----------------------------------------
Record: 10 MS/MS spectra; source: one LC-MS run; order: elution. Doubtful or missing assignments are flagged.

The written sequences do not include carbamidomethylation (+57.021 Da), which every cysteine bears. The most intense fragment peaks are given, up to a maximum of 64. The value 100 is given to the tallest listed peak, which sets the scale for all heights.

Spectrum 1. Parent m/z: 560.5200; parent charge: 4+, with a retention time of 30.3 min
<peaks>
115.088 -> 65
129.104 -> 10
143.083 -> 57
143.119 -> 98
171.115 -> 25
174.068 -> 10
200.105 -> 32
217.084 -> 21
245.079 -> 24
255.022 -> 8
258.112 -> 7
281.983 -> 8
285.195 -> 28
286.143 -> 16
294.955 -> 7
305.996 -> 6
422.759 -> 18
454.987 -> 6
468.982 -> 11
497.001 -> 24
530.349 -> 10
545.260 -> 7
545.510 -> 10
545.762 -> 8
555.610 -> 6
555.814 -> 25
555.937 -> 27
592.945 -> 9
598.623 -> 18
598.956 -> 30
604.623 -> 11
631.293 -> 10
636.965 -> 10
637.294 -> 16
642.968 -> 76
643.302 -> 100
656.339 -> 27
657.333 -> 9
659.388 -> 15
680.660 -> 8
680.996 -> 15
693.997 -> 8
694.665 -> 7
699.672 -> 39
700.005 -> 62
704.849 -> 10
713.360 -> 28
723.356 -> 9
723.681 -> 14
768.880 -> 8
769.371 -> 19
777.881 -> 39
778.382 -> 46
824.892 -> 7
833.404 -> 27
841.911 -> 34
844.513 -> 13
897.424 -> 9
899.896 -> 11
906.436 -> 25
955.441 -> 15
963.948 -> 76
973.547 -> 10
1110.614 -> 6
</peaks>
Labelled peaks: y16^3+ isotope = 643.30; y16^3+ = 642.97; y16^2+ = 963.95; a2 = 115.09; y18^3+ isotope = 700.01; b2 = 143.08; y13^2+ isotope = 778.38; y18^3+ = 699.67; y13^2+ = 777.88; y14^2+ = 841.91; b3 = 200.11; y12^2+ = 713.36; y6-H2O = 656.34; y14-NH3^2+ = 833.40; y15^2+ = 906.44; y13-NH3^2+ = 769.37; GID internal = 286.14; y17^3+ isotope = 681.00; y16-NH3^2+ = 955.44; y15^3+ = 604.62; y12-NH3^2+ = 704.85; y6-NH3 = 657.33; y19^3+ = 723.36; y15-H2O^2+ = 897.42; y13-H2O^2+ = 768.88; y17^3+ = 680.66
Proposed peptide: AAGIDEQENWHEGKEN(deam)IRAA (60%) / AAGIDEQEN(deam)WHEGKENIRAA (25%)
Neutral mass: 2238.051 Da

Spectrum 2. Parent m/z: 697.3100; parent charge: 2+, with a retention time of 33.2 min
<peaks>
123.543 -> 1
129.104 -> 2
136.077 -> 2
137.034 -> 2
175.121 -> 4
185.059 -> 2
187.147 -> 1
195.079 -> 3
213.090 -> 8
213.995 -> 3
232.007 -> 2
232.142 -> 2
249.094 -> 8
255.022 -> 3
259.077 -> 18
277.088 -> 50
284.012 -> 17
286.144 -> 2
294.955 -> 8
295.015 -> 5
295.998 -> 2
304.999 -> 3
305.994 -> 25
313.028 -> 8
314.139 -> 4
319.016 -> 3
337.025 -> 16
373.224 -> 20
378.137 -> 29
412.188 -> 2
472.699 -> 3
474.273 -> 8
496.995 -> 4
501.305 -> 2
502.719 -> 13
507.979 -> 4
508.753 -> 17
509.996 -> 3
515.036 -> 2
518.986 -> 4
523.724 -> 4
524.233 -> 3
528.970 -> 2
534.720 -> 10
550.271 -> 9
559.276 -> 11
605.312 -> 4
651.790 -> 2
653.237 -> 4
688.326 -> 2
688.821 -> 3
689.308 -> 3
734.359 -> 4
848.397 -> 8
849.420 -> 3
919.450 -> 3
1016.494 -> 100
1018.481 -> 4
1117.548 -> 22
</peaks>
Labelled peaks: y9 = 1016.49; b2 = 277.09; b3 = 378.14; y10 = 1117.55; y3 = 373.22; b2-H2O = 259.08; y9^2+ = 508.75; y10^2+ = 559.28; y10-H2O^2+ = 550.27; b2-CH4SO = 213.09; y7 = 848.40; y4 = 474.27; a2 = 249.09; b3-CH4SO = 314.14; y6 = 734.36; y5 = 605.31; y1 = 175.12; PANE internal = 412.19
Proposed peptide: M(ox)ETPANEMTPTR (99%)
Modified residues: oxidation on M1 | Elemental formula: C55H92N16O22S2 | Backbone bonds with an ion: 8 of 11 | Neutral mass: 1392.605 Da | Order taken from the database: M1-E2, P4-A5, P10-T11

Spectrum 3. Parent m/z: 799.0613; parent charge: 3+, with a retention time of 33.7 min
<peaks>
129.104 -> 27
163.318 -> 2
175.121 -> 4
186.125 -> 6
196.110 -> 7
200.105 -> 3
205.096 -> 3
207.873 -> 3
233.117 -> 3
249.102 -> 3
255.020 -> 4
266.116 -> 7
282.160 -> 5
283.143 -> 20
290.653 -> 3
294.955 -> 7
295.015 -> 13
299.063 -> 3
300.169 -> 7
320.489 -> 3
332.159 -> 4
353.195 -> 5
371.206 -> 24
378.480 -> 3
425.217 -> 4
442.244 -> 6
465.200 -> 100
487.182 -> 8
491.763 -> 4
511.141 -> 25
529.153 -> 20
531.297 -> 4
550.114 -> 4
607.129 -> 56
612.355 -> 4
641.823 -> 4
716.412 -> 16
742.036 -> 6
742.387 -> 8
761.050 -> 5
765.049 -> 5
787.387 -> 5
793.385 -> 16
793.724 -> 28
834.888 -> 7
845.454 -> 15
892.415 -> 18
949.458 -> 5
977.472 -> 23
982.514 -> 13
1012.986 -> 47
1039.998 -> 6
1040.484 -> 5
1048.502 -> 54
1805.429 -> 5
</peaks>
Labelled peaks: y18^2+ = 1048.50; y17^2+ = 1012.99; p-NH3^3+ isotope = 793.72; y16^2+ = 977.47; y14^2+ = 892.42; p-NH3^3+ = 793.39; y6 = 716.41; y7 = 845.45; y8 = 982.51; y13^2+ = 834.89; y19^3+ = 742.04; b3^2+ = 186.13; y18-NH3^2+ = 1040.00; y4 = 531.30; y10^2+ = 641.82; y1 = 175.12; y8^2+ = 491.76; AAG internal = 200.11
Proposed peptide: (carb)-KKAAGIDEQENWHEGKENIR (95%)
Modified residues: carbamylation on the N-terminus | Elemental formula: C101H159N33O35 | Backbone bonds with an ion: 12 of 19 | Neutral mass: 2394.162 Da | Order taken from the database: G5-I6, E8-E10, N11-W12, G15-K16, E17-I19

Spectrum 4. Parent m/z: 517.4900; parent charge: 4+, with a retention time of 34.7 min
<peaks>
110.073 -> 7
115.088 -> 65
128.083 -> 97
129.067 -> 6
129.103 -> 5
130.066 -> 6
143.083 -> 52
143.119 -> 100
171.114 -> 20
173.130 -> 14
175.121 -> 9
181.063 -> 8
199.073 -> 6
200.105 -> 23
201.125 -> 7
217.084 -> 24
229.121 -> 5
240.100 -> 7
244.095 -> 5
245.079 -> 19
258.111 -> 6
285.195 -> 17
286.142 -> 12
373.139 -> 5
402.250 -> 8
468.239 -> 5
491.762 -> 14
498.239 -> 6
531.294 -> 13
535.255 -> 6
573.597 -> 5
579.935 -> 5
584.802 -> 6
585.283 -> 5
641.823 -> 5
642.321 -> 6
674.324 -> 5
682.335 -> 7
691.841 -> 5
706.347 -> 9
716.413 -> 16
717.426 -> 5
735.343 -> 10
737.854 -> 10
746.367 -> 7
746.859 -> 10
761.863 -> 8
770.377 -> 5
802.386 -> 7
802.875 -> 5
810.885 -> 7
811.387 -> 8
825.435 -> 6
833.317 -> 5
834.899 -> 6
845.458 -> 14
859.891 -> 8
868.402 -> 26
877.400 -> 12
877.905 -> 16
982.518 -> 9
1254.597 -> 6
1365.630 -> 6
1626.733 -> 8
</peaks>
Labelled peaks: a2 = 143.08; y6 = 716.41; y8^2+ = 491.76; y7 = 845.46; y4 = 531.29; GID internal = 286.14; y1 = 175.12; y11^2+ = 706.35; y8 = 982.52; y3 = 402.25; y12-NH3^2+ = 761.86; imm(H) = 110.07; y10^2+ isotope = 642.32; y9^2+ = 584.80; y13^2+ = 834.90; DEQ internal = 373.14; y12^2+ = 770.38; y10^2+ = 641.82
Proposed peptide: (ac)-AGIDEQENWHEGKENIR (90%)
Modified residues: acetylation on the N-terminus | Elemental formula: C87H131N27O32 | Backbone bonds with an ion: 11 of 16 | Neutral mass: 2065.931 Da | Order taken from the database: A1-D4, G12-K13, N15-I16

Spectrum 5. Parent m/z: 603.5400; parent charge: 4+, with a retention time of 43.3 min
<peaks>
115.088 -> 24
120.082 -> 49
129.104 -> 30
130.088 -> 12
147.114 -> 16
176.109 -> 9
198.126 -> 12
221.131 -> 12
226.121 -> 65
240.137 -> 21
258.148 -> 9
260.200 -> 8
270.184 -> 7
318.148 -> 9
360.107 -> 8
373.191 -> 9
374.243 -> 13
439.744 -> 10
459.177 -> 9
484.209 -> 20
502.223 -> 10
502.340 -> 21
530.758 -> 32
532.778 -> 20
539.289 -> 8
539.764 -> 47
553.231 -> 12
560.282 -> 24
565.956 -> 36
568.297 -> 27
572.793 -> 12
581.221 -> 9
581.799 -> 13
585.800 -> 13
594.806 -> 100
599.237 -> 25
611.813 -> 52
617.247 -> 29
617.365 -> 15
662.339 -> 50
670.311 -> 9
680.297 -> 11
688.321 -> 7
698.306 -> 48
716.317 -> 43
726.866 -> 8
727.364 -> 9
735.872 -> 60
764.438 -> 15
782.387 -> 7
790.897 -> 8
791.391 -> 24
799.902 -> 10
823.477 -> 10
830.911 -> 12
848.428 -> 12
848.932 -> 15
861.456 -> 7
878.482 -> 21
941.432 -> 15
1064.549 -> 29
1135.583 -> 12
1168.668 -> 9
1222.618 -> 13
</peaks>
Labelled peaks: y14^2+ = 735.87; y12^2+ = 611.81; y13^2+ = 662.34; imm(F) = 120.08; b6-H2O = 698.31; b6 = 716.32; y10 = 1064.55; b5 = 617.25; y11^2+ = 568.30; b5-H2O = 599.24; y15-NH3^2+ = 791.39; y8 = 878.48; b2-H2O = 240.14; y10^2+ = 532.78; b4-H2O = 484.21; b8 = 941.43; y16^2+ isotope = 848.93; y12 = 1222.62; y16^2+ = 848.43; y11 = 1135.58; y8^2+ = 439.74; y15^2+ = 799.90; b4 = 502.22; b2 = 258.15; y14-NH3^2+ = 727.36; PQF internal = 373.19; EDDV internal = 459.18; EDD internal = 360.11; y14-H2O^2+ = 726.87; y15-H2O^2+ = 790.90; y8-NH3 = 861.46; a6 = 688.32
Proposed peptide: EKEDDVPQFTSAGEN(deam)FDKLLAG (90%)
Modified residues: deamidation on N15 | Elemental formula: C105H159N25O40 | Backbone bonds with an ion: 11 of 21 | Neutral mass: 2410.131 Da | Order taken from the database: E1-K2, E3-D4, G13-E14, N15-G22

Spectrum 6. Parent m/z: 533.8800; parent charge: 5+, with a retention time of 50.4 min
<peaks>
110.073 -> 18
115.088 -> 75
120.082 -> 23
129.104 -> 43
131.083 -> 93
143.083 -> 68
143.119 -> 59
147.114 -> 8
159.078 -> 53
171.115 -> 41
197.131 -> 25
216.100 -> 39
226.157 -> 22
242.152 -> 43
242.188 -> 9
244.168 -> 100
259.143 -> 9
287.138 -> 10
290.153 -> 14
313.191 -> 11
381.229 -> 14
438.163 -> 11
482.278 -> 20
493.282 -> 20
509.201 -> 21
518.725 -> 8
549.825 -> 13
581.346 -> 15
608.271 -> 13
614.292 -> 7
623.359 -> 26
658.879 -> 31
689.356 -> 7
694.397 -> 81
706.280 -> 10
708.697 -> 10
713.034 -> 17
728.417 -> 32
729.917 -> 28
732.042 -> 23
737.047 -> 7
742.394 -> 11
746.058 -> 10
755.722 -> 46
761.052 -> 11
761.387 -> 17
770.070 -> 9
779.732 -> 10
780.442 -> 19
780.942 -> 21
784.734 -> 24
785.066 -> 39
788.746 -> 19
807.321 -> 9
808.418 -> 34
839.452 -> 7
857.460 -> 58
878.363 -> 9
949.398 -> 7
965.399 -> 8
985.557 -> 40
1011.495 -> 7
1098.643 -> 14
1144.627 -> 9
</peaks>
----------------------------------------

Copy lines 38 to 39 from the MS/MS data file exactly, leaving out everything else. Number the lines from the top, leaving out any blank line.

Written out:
637.294 -> 16
642.968 -> 76